Anyway, once you're figured out what goes where, make a note and continue...
If you're planning on making any of the below cables then you should farmiliarise yourself with both the Scart pinout and VGA pinout, along with a good understanding of configuring xorg.conf under Linux (or use of Powerstrip under Windows).
These fall into two groups. Some Radeon video cards are capable of generating composite sync directly and therefore need only a simple cable connecting the pins together. All other cards require a small circuit to convert the horizontal/vertical sync into composite sync. You can tell the circuits apart by the fact that the more complex version will have at least one transistor.
As the ATI Radeon cards should be able to output composite sync directly, the cable is very simple and requires no more than a single resistor between two pins along with the correct wiring pinout. Matrox G and Millenium series cards are also capable of generating composite sync, so this cable works with them as-is.
An untested guide for this is available at http://ryoandr.free.fr/english.html , with the pinout being as below:
VGA SCART Function 1 15 Red 2 11 Green 3 7 Blue 6 13 Red ground 7 9 Green ground 8 5 Blue ground 9 8 AV Commutation (+5V) 9 16 RGB Commutation 10 17 Composite sync ground 13 20(19) Composite sync
A 75 Ohm resistor should connect pins 8 and 16 on the scart.
Note that the power from pin 9 to scart 8 is only needed for resolution mode switching (4:3 or 16:9) and probably isn't needed for most standard def TVs, and the resistor between 9 and 16 supposedly drops the 5v voltage to between 1V and 3V which is needed to enable RGB Scart mode on some TVs. In other words, you may only need to connect pin 9 to pin 16, or not even that if your TV can be manually switched between RGB and Composite input on the scart socket or if you use an alternate method of providing 1V - 3V on pin 16 (a 1.5v battery works wonders but isn't permanent...). If you are sure that your circuit is correct, but are still getting nothing but a blank screen, try providing the correct voltage to SCART pin 8, as some TVs require this.
Optionally you could connect VGA pin 13 to SCART pin 20 via a 75 Ohm resistor:
Depending on TV make and VGA buffers used, it could happen that the sync signal causes some reflections in the image. Connecting it via 75 Ohm (like the other video signals) removes this reflection.
The complicated one ;o) Most information below is taken directly from Steve Hall's guide at http://www.nexusuk.org/projects/vga2scart/ .
As Nvidia cards have no option for outputting a composite sync, you need to create a small circuit that combines both the Horizontal and Vertical sync from the VGA port in to a Composite sync for the Scart. The schematic for this circuit is below:
The components referenced in the schematic (R = Resistor, Q = Transistor) are:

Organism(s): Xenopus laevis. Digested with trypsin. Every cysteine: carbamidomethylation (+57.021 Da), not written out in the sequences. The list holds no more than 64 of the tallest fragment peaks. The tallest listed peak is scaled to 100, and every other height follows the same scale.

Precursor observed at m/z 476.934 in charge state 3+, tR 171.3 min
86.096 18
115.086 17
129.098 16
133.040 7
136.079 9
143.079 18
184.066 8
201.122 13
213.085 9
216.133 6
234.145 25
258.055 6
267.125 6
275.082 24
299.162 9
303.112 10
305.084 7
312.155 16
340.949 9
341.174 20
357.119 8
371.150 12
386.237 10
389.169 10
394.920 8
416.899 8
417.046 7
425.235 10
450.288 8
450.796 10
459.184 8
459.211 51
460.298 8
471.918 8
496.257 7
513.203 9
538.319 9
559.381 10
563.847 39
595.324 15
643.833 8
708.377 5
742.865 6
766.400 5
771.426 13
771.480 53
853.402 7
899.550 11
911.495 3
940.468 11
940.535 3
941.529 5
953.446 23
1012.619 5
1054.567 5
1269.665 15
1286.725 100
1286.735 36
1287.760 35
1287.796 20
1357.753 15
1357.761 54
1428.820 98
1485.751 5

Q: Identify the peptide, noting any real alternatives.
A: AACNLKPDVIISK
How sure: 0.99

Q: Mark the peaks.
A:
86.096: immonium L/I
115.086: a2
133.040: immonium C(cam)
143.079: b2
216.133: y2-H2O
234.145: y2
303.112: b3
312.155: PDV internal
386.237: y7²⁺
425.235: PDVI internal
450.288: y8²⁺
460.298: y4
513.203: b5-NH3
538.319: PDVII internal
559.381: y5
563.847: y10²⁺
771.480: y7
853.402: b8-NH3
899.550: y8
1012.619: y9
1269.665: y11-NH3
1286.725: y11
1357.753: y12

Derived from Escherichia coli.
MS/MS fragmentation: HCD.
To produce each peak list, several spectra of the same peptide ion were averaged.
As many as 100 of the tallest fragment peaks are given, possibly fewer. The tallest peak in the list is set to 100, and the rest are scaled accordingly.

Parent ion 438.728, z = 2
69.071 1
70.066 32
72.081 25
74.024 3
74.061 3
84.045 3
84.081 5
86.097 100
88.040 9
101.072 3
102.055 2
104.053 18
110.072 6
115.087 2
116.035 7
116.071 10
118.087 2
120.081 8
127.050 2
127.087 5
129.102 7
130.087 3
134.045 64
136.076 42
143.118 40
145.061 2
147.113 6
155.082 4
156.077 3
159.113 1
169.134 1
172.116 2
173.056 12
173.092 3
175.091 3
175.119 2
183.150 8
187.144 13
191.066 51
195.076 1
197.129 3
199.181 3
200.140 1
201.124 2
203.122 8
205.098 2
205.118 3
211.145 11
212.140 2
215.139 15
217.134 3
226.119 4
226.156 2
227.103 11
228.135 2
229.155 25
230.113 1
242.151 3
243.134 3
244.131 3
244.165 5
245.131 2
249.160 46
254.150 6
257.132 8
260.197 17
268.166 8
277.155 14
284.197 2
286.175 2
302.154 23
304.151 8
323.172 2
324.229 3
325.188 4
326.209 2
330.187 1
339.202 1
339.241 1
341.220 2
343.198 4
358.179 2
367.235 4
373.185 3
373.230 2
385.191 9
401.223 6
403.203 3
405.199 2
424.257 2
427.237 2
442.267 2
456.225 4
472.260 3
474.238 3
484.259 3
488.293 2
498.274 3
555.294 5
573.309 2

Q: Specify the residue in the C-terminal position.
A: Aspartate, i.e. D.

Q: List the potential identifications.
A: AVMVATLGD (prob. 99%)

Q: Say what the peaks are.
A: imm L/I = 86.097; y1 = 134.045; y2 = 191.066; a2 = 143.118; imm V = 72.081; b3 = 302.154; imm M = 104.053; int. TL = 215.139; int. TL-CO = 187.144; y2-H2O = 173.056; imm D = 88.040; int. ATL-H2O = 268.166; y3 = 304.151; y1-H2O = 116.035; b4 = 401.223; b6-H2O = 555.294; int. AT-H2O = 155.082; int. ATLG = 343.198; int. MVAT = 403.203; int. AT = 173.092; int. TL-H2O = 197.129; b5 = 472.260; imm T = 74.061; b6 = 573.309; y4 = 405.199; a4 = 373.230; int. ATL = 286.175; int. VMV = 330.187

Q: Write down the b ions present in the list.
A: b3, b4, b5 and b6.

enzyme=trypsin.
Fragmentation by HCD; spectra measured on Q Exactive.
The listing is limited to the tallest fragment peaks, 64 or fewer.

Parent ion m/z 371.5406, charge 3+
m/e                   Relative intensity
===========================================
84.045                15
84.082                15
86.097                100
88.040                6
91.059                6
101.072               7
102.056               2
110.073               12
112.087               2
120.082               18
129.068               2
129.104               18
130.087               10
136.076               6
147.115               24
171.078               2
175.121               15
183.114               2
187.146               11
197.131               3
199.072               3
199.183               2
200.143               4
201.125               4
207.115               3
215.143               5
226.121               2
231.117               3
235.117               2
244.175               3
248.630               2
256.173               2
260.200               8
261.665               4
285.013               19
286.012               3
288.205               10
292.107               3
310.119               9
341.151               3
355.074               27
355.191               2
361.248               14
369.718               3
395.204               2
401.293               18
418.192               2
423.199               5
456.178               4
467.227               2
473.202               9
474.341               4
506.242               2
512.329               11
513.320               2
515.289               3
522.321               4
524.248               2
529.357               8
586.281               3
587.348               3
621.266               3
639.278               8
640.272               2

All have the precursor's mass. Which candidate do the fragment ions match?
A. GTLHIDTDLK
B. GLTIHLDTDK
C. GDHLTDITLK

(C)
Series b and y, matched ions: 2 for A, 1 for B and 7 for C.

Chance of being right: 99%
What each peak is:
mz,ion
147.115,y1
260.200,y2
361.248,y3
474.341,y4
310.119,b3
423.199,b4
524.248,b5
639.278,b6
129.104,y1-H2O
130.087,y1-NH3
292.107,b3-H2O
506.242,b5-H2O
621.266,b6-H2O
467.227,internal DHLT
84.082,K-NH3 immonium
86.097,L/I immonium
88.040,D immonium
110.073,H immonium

Component Type R1 3.3 Kilohms (3k3) R2 1.2 Kilohms (1k2) R3 820 Ohms R4 68 Ohms Q1 BC548B
Note that most general purpose NPN transistors will work in place of Q1.
The vga to scart connections then needed are:
Function VGA Converter Scart (Male) Scart (Female) Red 1 15 15 Green 2 11 11 Blue 3 7 7 Red Ground 6 13 13 Green Ground 7 9 9 Blue Ground 8 5 5 VSync 14 VSync HSync 13 HSync Sync Ground 10 Gnd 17 17 CSync CSync 20 19
This circuit does no frequency conversion or scaling, etc. so your graphics card must output a signal at PAL or NTSC specification if your TV is going to have any chance of syncing with it. If you see 2 images side by side then your graphics card is outputting a standard VGA signal and your TV just happens to be syncing with every other sync pulse (the horizontal sync in VGA runs at exactly twice the frequency of PAL).
|Cards known to support interlaced resolutions and TV frequency dot clocks|
|Name||Interlacing?||<15 MHz dot clock?|
|nVidia GT240||YES||NO (X will accept modelines and start, but no picture)|
|nVidia 7800 GS||YES||?|
|nVidia 7600 GT||YES||YES|
|nVidia 7600 GS||YES||YES|
|nVidia 8500 GT||YES||?|
|nVidia FX 5200 series||YES †||YES|
|nVidia GeForce4 MX||YES||YES|
|nVidia GeForce 6200 TC||YES||YES|
|nVidia GeForce 2 MX 200||PROBLEMS||YES|
|ATI Radeon 9000||YES ‡||YES|
|ATI Radeon 9100 IGP||YES||YES|
|ATI Radeon X1250 IGP||YES ‡||YES|
|ATI HD3200 IGP||YES ‡||YES|
|ATI Radeon 8000 series|
|ATI Radeon 7500||YES||YES|
| ATI Radeon X300SE
(RV370 - Dell Optiplex GX280)
|ATI Rage 128VR (PCI)||YES||YES|
|Matrox G200 AGP||YES||YES|
| Matrox Millenium II PCI
|Via Unichrome IGP|
|Intel GMA950||YES ˆ||YES|
† requires use of nVidia's legacy drivers, for which XV handles interlacing incorrectly, so you need lots of grunt from the CPU. Doesn't work at all with nv or nouveau drivers as of Novemeber 2008.
‡ use radeon driver (not radeonhd or ati). As of Feb 2009 git master of the radeon driver is believed to support this mode of operation for all supported chips.
ˆ requires intel xserver patch in order to enable interlacing and low dot clock support.
X Windows needs to be configured to generate the signals at the right frequencies for your TV.
This is a working Interlaced PAL TV setup. The relevant sections of xorg.conf are below. Note the "composite" keyword which causes the Radeon to generate composite sync directly.
If you have managed to get a clear image on your TV, but are not able to get the full vertical resolution displayed, try reducing the vertical resolution without changing the total number of lines drawn (625 for PAL, 525 for NTSC). This could lead to a nonstandard resolution, but MythTV will use this without issue.
Set MythTV to use the "Interlaced x2" deinterlacer. That isn't truly a deinterlacer, but it is necessary to ensure that the two fields of each frame get sent in the correct order. Without it, you will find playback alternates between two modes, one perfect, and the other with motion showing combs and wildly jumping backwards and forwards.
You must also avoid using zooming or time stretch.
Here are some links to information on how to convert the VGA out signal to a suitable signal for a RGB Scart input.